If you think that you have found a security vulnerability in OctoPrint, please disclose it to us via our security e-mail address at security@octoprint.org or via a GitHub Security Advisory.

We are mostly interested in reports by actual OctoPrint users that are familiar with the platform, but all high quality contributions are welcome. Please do your best to describe a clear and realistic impact for your report.

For the sake of OctoPrint’s user base, do not make vulnerabilities public without notifying us and giving us at least 90 days to release a fixed version. We will do our best to respond to your report within 7 days, and also to keep you informed of the progress of our efforts to resolve the issue, but understand that OctoPrint like many Open Source projects is primarily a volunteer project with only one full-time resource, and we may not be able to respond as quickly as you would like due to other responsibilities.

If you are going to write about OctoPrint’s security, please get in touch, so we can make sure that all claims are correct.

Supported versions

We only accept reports against the latest stable & official version of OctoPrint or any versions beyond that currently in development (maintenance, devel, staging/*, rc/* branches on the Git repository). The latest version can be found here.

We do not accept reports against forks of OctoPrint.

Non-qualifying vulnerabilities

We will not accept reports of vulnerabilities of the following types:

  • Reports from automated tools or scanners
  • Theoretical attacks without proof of exploitability
  • Attacks that are the result of a third party library (these should instead be reported to the library maintainers)
  • Social engineering
  • Attacks involving physical access to a user’s device, or involving a device or network that’s already seriously compromised (eg man-in-the-middle, compromised SSH access, …).
  • Attacks that require the user to install a malicious plugin
  • Attacks that require the user to install a malicious language pack
  • Attacks that require the user to expose their OctoPrint instance on the public internet or another hostile network
  • Attacks that the user can only perform on themselves
  • Attacks that require the user to have seriously misconfigured their OctoPrint instance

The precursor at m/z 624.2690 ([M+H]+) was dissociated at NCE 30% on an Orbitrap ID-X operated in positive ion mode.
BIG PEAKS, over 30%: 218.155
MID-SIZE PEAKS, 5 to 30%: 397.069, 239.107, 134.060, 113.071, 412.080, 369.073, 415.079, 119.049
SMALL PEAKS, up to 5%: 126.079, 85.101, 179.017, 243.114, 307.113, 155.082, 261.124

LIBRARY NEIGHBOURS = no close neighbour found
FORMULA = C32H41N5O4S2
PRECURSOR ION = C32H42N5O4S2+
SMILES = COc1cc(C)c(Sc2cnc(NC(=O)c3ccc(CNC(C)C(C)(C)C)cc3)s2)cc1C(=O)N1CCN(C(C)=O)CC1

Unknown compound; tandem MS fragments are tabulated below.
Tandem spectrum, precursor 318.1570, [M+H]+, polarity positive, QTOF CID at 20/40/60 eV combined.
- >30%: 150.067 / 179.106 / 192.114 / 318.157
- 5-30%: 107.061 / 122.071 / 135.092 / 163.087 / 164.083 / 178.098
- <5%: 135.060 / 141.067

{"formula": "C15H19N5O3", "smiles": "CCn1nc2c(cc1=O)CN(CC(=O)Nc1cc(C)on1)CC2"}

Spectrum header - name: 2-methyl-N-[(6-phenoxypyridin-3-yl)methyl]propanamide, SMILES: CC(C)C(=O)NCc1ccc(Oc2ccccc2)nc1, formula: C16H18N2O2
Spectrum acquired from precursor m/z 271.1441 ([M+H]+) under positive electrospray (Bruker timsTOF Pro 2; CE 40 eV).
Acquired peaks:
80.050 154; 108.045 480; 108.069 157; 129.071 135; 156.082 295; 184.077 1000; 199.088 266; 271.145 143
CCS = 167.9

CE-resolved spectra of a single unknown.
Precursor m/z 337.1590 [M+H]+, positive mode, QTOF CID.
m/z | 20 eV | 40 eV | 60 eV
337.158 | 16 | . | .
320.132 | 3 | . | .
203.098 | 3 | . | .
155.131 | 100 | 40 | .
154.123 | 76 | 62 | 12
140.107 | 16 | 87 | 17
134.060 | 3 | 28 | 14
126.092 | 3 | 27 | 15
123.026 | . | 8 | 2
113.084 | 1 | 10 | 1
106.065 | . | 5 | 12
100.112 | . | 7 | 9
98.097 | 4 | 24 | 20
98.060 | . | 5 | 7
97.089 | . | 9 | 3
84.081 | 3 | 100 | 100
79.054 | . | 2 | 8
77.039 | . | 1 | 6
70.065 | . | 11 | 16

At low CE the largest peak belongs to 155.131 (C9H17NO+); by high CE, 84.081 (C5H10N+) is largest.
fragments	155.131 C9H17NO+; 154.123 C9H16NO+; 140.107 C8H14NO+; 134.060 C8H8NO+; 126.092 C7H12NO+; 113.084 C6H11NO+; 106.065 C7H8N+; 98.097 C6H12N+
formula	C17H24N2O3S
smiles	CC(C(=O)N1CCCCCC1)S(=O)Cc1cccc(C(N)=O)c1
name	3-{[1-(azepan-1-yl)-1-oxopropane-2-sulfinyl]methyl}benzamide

• Attacks that require admin access to the OctoPrint instance

Severity scoring

If you are familiar with CVSS3.1, then please provide the score of the vulnerability in your report in the shape of a vector string. There’s a calculator here. If you are not sure how or unable to score a vulnerability, state that in your report and we will look into it.

If you intend to provide a score yourself, please make yourself familiar with CVSS first (we strongly recommend reading Specification and Scoring Guide), as we will not accept reports that use it incorrectly.

When scoring Attack Vector, use Adjacent as a maximum. OctoPrint is supposed to be deployed in a secure private network. Deployments on the public internet or other hostile networks are considered a severe misconfiguration, not the default deployment scenario. We also stress this point in several places in the FAQ and OctoPrint itself.

Public disclosure & CVE assignment

We will publish GitHub Security Advisories, and through those will also request CVEs, for valid vulnerabilities that meet the following criteria:

  • The vulnerability is in OctoPrint itself, not a third party library
  • The vulnerability is not already known to us
  • The vulnerability is not already known to the public

CVEs will only be requested for vulnerabilities with a severity of Moderate or higher.


As a crowd-funded community project, OctoPrint is not able to offer bounties for security vulnerabilities. However, if so desired we will give credit to the discoverer of a vulnerability in our release notes and the release announcements on the blog.

This document was last updated on February 6, 2024.